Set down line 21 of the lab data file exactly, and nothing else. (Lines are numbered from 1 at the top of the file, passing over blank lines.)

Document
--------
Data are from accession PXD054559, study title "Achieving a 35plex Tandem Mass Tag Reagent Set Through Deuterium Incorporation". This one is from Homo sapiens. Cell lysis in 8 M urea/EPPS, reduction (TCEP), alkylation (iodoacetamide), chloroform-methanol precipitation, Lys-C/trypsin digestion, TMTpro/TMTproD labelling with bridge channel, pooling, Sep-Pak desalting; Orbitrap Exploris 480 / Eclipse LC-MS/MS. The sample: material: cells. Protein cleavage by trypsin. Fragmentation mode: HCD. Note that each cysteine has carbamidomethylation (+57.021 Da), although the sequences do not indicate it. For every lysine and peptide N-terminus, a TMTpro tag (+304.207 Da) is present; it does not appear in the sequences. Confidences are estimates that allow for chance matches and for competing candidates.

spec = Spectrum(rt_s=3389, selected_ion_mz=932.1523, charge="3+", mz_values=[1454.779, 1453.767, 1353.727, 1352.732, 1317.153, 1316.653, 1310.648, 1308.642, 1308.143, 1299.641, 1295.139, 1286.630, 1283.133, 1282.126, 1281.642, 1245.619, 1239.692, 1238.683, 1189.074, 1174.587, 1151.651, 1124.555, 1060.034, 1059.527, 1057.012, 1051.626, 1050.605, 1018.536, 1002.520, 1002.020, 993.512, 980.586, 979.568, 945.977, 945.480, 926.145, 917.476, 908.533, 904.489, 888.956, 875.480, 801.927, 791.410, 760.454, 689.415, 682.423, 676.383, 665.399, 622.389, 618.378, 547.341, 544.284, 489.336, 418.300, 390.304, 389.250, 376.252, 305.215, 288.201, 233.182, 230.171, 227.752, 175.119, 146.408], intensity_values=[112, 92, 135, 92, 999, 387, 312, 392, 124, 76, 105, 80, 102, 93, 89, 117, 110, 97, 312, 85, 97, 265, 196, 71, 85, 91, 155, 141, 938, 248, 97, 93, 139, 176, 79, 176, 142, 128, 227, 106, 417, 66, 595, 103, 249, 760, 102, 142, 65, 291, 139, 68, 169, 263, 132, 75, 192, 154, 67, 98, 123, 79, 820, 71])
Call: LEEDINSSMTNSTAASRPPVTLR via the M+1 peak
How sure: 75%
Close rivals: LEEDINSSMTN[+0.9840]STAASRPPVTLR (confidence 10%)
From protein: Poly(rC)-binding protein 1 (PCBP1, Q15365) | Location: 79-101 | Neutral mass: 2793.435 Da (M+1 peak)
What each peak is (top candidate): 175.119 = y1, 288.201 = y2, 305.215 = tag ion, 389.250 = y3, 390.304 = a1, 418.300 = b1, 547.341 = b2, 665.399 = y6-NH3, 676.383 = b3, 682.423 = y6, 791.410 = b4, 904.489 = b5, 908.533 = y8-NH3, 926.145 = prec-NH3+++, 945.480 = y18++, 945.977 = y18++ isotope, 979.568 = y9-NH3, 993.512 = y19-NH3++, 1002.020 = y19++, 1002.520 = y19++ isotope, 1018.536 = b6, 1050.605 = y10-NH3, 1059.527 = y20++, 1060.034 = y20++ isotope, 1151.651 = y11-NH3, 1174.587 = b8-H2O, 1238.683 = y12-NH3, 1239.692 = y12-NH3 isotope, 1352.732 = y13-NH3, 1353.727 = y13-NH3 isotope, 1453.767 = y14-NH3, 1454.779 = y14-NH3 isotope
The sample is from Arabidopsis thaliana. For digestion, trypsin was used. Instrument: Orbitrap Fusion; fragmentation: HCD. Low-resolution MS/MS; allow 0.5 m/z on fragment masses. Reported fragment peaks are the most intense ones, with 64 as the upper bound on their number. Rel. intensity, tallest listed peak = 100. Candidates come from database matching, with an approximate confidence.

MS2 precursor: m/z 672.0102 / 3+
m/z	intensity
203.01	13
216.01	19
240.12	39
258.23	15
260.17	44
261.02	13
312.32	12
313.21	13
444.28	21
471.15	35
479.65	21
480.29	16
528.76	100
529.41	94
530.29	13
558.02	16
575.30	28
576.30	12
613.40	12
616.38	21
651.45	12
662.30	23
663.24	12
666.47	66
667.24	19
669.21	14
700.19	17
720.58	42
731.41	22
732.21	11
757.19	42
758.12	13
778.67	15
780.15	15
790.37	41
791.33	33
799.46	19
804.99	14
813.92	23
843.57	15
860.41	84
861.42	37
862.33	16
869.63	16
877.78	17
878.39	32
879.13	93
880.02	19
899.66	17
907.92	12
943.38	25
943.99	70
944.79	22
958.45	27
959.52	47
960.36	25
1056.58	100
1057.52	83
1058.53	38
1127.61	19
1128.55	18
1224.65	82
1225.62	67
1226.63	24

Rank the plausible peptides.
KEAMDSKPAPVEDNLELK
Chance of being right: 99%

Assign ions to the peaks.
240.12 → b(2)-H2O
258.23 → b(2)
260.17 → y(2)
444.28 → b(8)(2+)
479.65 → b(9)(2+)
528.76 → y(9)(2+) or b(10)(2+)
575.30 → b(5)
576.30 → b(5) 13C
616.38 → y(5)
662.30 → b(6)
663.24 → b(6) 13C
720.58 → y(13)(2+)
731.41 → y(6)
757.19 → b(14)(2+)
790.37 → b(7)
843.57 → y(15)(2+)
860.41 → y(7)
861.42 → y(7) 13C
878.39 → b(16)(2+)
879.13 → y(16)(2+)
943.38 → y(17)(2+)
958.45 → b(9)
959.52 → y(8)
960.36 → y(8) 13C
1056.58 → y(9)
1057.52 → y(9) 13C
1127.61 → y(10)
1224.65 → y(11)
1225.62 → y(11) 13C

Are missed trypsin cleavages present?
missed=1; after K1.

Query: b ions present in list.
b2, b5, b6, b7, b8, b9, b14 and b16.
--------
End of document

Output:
479.65	21